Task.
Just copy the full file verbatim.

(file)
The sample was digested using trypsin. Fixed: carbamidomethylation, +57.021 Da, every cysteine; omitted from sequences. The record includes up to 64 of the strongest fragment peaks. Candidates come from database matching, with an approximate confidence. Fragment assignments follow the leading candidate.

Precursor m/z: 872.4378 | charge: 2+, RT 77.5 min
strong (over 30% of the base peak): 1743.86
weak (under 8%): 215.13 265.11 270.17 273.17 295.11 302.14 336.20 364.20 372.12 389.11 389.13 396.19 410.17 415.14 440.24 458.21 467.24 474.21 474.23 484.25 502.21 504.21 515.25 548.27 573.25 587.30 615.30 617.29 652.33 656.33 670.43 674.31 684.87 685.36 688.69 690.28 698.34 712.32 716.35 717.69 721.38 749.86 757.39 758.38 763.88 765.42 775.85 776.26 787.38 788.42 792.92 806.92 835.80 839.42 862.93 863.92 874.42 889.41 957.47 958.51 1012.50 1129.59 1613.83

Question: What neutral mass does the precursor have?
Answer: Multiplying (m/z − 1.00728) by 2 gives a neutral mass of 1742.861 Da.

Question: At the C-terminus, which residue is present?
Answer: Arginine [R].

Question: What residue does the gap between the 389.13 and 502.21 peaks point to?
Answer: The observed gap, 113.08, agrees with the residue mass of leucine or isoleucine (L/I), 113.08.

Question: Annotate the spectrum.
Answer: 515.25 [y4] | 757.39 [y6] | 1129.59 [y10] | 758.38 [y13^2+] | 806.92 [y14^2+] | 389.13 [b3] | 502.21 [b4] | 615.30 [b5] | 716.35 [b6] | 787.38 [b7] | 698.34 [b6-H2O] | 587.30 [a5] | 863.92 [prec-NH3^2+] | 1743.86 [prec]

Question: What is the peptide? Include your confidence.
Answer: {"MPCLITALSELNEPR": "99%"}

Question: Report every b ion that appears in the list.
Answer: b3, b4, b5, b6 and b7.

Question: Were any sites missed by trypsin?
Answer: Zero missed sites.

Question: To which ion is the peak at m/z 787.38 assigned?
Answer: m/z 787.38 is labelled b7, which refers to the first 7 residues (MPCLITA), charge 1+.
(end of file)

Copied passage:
The sample was digested using trypsin. Fixed: carbamidomethylation, +57.021 Da, every cysteine; omitted from sequences. The record includes up to 64 of the strongest fragment peaks. Candidates come from database matching, with an approximate confidence. Fragment assignments follow the leading candidate.

Precursor m/z: 872.4378 | charge: 2+, RT 77.5 min
strong (over 30% of the base peak): 1743.86
weak (under 8%): 215.13 265.11 270.17 273.17 295.11 302.14 336.20 364.20 372.12 389.11 389.13 396.19 410.17 415.14 440.24 458.21 467.24 474.21 474.23 484.25 502.21 504.21 515.25 548.27 573.25 587.30 615.30 617.29 652.33 656.33 670.43 674.31 684.87 685.36 688.69 690.28 698.34 712.32 716.35 717.69 721.38 749.86 757.39 758.38 763.88 765.42 775.85 776.26 787.38 788.42 792.92 806.92 835.80 839.42 862.93 863.92 874.42 889.41 957.47 958.51 1012.50 1129.59 1613.83

Question: What neutral mass does the precursor have?
Answer: Multiplying (m/z − 1.00728) by 2 gives a neutral mass of 1742.861 Da.

Question: At the C-terminus, which residue is present?
Answer: Arginine [R].

Question: What residue does the gap between the 389.13 and 502.21 peaks point to?
Answer: The observed gap, 113.08, agrees with the residue mass of leucine or isoleucine (L/I), 113.08.

Question: Annotate the spectrum.
Answer: 515.25 [y4] | 757.39 [y6] | 1129.59 [y10] | 758.38 [y13^2+] | 806.92 [y14^2+] | 389.13 [b3] | 502.21 [b4] | 615.30 [b5] | 716.35 [b6] | 787.38 [b7] | 698.34 [b6-H2O] | 587.30 [a5] | 863.92 [prec-NH3^2+] | 1743.86 [prec]

Question: What is the peptide? Include your confidence.
Answer: {"MPCLITALSELNEPR": "99%"}

Question: Report every b ion that appears in the list.
Answer: b3, b4, b5, b6 and b7.

Question: Were any sites missed by trypsin?
Answer: Zero missed sites.

Question: To which ion is the peak at m/z 787.38 assigned?
Answer: m/z 787.38 is labelled b7, which refers to the first 7 residues (MPCLITA), charge 1+.